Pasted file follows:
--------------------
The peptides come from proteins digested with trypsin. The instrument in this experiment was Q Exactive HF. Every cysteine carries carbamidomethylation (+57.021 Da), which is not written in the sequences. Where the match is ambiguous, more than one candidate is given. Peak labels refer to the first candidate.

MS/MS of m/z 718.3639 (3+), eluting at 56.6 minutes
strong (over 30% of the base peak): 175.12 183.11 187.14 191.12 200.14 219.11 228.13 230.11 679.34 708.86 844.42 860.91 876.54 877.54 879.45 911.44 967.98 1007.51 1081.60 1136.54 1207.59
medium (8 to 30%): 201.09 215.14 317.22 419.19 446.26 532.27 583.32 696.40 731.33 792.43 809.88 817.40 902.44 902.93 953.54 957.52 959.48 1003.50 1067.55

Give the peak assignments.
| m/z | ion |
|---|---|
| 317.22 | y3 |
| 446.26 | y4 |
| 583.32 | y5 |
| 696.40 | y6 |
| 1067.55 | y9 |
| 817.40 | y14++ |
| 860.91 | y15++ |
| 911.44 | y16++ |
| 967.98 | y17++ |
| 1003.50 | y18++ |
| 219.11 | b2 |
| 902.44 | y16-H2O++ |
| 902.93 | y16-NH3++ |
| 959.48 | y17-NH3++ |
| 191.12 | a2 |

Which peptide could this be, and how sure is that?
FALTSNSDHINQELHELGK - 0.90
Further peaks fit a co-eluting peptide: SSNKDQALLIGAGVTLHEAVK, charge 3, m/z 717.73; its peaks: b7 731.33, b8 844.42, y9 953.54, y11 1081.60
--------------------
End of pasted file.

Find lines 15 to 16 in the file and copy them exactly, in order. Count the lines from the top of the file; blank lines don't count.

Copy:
| 911.44 | y16++ |
| 967.98 | y17++ |